Written by Steve Hudgik
Arc Flash labels are required by both the NEC 110.16 code and the NFPA 70E 2012 code. The NFPA 70E code applies to arc flash. Labeling arc flash hazard areas is an important component of safety AND should you have an arc flash incident you can expect that a lack of labeling will weigh against you in the following investigation.
What information should be on an arc flash label?NEC Section 110.16 requires that the label state that an arc flash hazard exists. HOWEVER, NFPA 70E requires more information:
In addition the nominal system voltage and arc flash boundary must be included. Let's take a look at an arc flash label.
In addition to the above, the label may include information about various boundaries. These are:
This is the closest anyone can approach the equipment that has the potential for an arc flash, without the use of PPE (Personal Protective Equipment).
This boundary may only be crossed by a "qualified" person who has been trained in the hazards of the particular component or equipment being services. An "unqualified" person may enter this boundary if accompanied by a qualified person.
Only a qualified person using adequate shock prevention equipment and techniques may cross this boundary.
This part of the label identifies the Personal Protective Equipment (PPE) that must be used. This includes shoes, gloves, flame resistant clothing, safety glasses, etc.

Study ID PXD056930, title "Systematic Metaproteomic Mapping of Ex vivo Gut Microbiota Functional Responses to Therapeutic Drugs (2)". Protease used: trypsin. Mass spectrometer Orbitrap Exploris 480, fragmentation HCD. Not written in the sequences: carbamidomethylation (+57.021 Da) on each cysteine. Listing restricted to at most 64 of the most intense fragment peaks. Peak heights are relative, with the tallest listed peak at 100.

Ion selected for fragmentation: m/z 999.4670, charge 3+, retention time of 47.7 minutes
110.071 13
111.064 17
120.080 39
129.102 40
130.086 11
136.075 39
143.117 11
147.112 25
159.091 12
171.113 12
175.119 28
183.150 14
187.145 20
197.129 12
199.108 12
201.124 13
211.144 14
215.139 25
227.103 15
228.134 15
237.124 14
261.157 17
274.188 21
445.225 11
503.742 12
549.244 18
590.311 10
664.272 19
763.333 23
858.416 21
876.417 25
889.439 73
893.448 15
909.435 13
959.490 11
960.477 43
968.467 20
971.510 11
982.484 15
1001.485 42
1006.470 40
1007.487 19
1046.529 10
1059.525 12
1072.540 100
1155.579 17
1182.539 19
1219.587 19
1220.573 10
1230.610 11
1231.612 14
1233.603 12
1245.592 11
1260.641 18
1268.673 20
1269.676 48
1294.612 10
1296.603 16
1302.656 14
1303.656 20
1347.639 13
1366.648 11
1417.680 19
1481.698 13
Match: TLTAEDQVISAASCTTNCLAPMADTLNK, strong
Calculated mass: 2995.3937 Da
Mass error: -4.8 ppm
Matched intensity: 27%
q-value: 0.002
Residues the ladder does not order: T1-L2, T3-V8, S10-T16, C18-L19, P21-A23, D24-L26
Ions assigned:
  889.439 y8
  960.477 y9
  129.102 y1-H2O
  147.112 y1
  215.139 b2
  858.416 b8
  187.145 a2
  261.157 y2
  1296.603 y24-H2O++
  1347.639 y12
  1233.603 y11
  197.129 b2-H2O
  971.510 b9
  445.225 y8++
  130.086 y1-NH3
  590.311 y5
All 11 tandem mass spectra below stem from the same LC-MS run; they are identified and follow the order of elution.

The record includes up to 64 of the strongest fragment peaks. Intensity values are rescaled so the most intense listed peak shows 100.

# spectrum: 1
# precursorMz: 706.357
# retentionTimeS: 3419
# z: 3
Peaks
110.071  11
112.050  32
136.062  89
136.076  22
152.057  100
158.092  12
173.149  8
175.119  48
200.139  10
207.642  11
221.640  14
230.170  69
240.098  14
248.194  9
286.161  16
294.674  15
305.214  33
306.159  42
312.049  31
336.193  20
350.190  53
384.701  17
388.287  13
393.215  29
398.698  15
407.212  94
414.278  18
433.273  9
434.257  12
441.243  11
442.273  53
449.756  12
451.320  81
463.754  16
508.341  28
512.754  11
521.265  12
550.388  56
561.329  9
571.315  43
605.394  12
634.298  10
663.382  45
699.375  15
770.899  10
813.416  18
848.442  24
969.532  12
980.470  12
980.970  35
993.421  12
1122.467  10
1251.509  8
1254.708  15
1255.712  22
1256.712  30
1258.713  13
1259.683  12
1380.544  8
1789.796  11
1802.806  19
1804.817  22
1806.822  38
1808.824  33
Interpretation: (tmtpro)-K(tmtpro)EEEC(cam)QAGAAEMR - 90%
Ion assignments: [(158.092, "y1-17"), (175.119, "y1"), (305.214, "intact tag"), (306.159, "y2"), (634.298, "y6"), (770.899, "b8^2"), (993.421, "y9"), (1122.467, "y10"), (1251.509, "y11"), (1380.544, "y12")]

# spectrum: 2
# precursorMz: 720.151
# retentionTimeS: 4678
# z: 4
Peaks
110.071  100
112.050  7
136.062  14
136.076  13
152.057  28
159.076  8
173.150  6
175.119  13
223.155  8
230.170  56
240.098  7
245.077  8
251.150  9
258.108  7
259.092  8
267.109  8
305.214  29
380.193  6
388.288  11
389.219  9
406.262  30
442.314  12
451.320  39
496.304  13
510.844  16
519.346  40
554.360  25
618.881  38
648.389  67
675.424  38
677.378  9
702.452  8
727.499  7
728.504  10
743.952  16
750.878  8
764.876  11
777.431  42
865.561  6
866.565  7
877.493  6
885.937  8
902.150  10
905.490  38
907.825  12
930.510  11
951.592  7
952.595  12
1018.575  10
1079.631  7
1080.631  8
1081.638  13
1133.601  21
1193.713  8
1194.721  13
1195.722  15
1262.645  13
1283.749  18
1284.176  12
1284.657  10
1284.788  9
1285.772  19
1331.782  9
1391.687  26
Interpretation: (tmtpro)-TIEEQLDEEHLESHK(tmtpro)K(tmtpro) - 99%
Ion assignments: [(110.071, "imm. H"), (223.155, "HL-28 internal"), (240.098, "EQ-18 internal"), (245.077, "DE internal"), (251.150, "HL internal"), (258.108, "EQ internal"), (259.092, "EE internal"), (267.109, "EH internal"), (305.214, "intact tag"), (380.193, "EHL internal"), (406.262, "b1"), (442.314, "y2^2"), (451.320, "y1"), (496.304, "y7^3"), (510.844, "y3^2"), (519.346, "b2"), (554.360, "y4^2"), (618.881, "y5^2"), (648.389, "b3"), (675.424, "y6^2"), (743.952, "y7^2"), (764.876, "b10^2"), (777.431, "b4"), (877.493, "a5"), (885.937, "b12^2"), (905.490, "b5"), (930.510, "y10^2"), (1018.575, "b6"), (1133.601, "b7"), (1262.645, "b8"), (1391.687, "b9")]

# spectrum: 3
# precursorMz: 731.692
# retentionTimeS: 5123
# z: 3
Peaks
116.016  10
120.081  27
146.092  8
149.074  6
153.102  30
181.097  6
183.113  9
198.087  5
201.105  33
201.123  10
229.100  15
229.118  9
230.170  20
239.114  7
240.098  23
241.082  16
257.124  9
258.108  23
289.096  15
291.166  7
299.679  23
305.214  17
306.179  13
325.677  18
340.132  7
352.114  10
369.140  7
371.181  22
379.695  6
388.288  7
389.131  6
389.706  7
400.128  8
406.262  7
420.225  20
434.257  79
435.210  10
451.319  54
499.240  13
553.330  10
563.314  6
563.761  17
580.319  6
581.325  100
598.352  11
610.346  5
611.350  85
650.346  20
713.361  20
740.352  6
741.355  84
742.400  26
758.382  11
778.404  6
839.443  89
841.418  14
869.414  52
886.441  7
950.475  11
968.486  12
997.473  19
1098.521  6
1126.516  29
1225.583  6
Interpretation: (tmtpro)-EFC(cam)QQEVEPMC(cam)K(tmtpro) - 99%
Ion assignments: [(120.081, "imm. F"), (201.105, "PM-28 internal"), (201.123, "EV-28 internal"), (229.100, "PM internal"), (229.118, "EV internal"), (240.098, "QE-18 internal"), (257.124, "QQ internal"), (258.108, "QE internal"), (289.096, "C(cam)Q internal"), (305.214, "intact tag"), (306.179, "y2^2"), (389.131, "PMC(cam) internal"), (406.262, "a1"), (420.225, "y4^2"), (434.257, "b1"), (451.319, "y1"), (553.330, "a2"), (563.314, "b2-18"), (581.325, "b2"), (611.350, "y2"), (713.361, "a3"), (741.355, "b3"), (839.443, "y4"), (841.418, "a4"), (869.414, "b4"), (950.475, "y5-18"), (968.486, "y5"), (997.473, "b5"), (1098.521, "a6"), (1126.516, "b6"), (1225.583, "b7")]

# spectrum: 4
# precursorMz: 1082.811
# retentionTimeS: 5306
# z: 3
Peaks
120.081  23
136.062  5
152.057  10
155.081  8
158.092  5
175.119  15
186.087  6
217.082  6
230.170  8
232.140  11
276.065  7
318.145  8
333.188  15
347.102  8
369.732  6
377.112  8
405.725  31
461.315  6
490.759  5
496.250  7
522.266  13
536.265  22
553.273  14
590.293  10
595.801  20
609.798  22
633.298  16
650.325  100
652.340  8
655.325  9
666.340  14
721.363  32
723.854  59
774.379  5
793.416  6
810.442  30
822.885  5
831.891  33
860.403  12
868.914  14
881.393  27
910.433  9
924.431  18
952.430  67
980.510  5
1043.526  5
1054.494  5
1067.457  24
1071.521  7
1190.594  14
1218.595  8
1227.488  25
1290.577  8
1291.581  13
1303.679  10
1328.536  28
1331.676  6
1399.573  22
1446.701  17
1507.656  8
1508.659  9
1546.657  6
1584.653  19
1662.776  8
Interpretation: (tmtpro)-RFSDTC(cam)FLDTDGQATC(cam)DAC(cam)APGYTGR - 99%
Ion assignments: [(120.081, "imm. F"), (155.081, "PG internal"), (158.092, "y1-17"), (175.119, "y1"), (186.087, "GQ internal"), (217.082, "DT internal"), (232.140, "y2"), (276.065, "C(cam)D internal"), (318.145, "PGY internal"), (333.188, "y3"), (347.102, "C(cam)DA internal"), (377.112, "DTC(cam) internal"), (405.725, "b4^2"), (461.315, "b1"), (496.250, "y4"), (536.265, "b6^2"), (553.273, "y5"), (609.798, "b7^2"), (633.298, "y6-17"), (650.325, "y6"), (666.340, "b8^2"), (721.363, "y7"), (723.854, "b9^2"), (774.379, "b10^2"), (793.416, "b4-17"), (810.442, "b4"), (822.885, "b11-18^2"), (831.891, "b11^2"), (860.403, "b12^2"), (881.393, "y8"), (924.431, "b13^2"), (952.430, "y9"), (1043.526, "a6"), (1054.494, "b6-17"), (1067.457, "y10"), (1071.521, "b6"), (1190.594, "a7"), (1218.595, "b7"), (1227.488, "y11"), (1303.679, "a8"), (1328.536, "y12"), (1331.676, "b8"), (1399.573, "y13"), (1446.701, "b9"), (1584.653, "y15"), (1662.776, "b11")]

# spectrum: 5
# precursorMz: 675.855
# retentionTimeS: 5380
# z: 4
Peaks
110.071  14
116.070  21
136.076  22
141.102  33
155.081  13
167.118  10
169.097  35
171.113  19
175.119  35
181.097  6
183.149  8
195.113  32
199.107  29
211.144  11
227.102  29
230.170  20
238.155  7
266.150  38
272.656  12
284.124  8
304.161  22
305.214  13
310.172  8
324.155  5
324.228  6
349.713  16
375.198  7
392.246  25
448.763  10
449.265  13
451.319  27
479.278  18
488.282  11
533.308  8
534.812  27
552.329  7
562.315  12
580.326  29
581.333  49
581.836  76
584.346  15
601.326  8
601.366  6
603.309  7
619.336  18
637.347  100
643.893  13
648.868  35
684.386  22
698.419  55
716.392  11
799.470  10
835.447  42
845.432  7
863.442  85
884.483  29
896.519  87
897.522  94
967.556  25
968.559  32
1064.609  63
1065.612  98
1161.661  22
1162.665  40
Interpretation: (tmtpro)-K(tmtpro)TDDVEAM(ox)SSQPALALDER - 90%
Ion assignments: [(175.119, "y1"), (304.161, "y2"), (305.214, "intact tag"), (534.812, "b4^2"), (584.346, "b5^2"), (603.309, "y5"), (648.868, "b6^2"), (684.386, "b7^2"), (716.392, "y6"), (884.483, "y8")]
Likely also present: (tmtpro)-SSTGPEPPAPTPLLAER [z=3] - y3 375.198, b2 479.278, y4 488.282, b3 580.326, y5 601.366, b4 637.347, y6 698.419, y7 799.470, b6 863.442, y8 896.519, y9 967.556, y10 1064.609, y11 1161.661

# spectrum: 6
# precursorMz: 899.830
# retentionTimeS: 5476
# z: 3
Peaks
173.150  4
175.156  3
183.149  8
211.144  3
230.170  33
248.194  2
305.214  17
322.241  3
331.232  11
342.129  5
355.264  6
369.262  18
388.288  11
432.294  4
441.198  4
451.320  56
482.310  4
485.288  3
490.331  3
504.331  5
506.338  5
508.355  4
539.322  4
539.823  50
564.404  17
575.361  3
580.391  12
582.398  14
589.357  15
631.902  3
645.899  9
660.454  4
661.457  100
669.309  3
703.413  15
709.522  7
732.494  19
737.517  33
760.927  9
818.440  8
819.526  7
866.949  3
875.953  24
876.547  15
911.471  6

As you can see from the arc flash labels shown here, a variety of styles are used. The NEC includes an informational note that states that arc flash labels should comply with ANSI Z535. It does not specify whether danger or a WARNING label is should be used. If it is a DANGER label, the color red should be used.
[Note: The solid orange label is no longer code compliant.]
The example to the left is made from DuraLabel two-color continuous vinyl. In this case the label comes with an orange stripe at the top of the vinyl where a header can be printed. The white area in the middle of the label is used for whatever information the owners of the equipment determine should be on the label.
The label above is an example of an arc flash label made using continuous vinyl. As long as it warns that an arc flash hazard exists (NFPA 70-NEC Section 110.16) it can include any other information.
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